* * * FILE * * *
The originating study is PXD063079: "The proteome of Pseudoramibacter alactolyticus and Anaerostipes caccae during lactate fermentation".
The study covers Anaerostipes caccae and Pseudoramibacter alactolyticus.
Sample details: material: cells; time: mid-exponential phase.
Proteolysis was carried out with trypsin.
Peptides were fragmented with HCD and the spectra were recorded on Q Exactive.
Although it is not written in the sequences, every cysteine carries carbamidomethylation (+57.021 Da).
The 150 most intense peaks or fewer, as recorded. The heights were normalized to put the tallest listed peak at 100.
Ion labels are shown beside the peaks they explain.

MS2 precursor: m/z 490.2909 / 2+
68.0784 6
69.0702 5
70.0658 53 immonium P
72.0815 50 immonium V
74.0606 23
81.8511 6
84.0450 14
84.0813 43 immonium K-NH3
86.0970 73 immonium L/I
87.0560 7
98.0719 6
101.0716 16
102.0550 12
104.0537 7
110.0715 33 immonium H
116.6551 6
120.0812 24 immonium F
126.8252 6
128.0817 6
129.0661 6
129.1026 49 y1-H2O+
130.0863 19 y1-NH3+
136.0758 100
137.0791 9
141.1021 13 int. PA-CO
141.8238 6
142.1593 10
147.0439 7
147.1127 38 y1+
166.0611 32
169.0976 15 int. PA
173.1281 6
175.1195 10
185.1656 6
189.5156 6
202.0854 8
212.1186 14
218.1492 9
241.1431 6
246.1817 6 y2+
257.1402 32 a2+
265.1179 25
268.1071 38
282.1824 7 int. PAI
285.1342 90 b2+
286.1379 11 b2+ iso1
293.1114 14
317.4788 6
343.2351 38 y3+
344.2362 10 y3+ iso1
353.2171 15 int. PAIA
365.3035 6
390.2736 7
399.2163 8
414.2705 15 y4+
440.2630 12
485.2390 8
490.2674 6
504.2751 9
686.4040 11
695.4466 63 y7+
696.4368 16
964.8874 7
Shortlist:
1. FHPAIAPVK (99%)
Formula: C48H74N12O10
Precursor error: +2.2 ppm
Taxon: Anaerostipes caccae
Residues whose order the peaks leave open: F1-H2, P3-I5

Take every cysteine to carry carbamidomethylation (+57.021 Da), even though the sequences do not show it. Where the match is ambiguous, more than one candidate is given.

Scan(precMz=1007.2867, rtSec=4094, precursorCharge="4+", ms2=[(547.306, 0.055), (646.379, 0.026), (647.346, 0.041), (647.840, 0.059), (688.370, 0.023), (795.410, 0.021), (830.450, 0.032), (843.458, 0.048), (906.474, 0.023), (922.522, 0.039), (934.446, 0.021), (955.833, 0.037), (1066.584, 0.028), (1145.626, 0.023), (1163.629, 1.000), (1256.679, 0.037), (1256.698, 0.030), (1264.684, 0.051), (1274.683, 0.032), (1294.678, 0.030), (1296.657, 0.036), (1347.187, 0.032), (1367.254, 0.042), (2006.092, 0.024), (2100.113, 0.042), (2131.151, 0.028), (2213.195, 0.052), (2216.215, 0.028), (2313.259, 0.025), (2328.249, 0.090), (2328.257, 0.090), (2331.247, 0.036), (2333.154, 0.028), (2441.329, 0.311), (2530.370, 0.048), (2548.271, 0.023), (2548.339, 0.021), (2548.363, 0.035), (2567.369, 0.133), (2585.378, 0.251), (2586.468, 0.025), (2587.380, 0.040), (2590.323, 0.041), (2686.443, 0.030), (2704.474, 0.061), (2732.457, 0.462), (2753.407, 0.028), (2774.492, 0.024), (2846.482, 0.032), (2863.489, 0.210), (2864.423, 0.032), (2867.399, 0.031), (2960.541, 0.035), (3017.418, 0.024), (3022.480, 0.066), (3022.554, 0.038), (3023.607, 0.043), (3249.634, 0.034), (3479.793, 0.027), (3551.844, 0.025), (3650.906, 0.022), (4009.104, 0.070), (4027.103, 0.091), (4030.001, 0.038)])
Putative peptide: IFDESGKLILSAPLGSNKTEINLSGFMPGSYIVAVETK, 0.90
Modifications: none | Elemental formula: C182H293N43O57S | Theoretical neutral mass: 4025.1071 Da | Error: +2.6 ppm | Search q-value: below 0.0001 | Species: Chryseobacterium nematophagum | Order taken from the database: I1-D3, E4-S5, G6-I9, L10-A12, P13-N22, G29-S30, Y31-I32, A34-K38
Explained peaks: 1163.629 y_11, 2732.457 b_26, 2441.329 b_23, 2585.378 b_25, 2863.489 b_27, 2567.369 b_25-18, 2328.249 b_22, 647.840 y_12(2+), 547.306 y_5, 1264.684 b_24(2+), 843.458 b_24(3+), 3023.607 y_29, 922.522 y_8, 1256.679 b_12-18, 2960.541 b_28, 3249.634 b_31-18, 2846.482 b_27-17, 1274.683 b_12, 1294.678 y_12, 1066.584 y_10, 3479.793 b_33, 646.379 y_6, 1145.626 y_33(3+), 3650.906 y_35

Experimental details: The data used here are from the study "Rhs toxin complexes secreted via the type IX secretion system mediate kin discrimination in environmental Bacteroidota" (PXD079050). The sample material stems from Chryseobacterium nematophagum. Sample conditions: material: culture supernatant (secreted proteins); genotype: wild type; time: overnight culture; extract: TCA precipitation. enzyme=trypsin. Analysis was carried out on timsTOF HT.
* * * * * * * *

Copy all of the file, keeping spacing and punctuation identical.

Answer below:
The originating study is PXD063079: "The proteome of Pseudoramibacter alactolyticus and Anaerostipes caccae during lactate fermentation".
The study covers Anaerostipes caccae and Pseudoramibacter alactolyticus.
Sample details: material: cells; time: mid-exponential phase.
Proteolysis was carried out with trypsin.
Peptides were fragmented with HCD and the spectra were recorded on Q Exactive.
Although it is not written in the sequences, every cysteine carries carbamidomethylation (+57.021 Da).
The 150 most intense peaks or fewer, as recorded. The heights were normalized to put the tallest listed peak at 100.
Ion labels are shown beside the peaks they explain.

MS2 precursor: m/z 490.2909 / 2+
68.0784 6
69.0702 5
70.0658 53 immonium P
72.0815 50 immonium V
74.0606 23
81.8511 6
84.0450 14
84.0813 43 immonium K-NH3
86.0970 73 immonium L/I
87.0560 7
98.0719 6
101.0716 16
102.0550 12
104.0537 7
110.0715 33 immonium H
116.6551 6
120.0812 24 immonium F
126.8252 6
128.0817 6
129.0661 6
129.1026 49 y1-H2O+
130.0863 19 y1-NH3+
136.0758 100
137.0791 9
141.1021 13 int. PA-CO
141.8238 6
142.1593 10
147.0439 7
147.1127 38 y1+
166.0611 32
169.0976 15 int. PA
173.1281 6
175.1195 10
185.1656 6
189.5156 6
202.0854 8
212.1186 14
218.1492 9
241.1431 6
246.1817 6 y2+
257.1402 32 a2+
265.1179 25
268.1071 38
282.1824 7 int. PAI
285.1342 90 b2+
286.1379 11 b2+ iso1
293.1114 14
317.4788 6
343.2351 38 y3+
344.2362 10 y3+ iso1
353.2171 15 int. PAIA
365.3035 6
390.2736 7
399.2163 8
414.2705 15 y4+
440.2630 12
485.2390 8
490.2674 6
504.2751 9
686.4040 11
695.4466 63 y7+
696.4368 16
964.8874 7
Shortlist:
1. FHPAIAPVK (99%)
Formula: C48H74N12O10
Precursor error: +2.2 ppm
Taxon: Anaerostipes caccae
Residues whose order the peaks leave open: F1-H2, P3-I5

Take every cysteine to carry carbamidomethylation (+57.021 Da), even though the sequences do not show it. Where the match is ambiguous, more than one candidate is given.

Scan(precMz=1007.2867, rtSec=4094, precursorCharge="4+", ms2=[(547.306, 0.055), (646.379, 0.026), (647.346, 0.041), (647.840, 0.059), (688.370, 0.023), (795.410, 0.021), (830.450, 0.032), (843.458, 0.048), (906.474, 0.023), (922.522, 0.039), (934.446, 0.021), (955.833, 0.037), (1066.584, 0.028), (1145.626, 0.023), (1163.629, 1.000), (1256.679, 0.037), (1256.698, 0.030), (1264.684, 0.051), (1274.683, 0.032), (1294.678, 0.030), (1296.657, 0.036), (1347.187, 0.032), (1367.254, 0.042), (2006.092, 0.024), (2100.113, 0.042), (2131.151, 0.028), (2213.195, 0.052), (2216.215, 0.028), (2313.259, 0.025), (2328.249, 0.090), (2328.257, 0.090), (2331.247, 0.036), (2333.154, 0.028), (2441.329, 0.311), (2530.370, 0.048), (2548.271, 0.023), (2548.339, 0.021), (2548.363, 0.035), (2567.369, 0.133), (2585.378, 0.251), (2586.468, 0.025), (2587.380, 0.040), (2590.323, 0.041), (2686.443, 0.030), (2704.474, 0.061), (2732.457, 0.462), (2753.407, 0.028), (2774.492, 0.024), (2846.482, 0.032), (2863.489, 0.210), (2864.423, 0.032), (2867.399, 0.031), (2960.541, 0.035), (3017.418, 0.024), (3022.480, 0.066), (3022.554, 0.038), (3023.607, 0.043), (3249.634, 0.034), (3479.793, 0.027), (3551.844, 0.025), (3650.906, 0.022), (4009.104, 0.070), (4027.103, 0.091), (4030.001, 0.038)])
Putative peptide: IFDESGKLILSAPLGSNKTEINLSGFMPGSYIVAVETK, 0.90
Modifications: none | Elemental formula: C182H293N43O57S | Theoretical neutral mass: 4025.1071 Da | Error: +2.6 ppm | Search q-value: below 0.0001 | Species: Chryseobacterium nematophagum | Order taken from the database: I1-D3, E4-S5, G6-I9, L10-A12, P13-N22, G29-S30, Y31-I32, A34-K38
Explained peaks: 1163.629 y_11, 2732.457 b_26, 2441.329 b_23, 2585.378 b_25, 2863.489 b_27, 2567.369 b_25-18, 2328.249 b_22, 647.840 y_12(2+), 547.306 y_5, 1264.684 b_24(2+), 843.458 b_24(3+), 3023.607 y_29, 922.522 y_8, 1256.679 b_12-18, 2960.541 b_28, 3249.634 b_31-18, 2846.482 b_27-17, 1274.683 b_12, 1294.678 y_12, 1066.584 y_10, 3479.793 b_33, 646.379 y_6, 1145.626 y_33(3+), 3650.906 y_35

Experimental details: The data used here are from the study "Rhs toxin complexes secreted via the type IX secretion system mediate kin discrimination in environmental Bacteroidota" (PXD079050). The sample material stems from Chryseobacterium nematophagum. Sample conditions: material: culture supernatant (secreted proteins); genotype: wild type; time: overnight culture; extract: TCA precipitation. enzyme=trypsin. Analysis was carried out on timsTOF HT.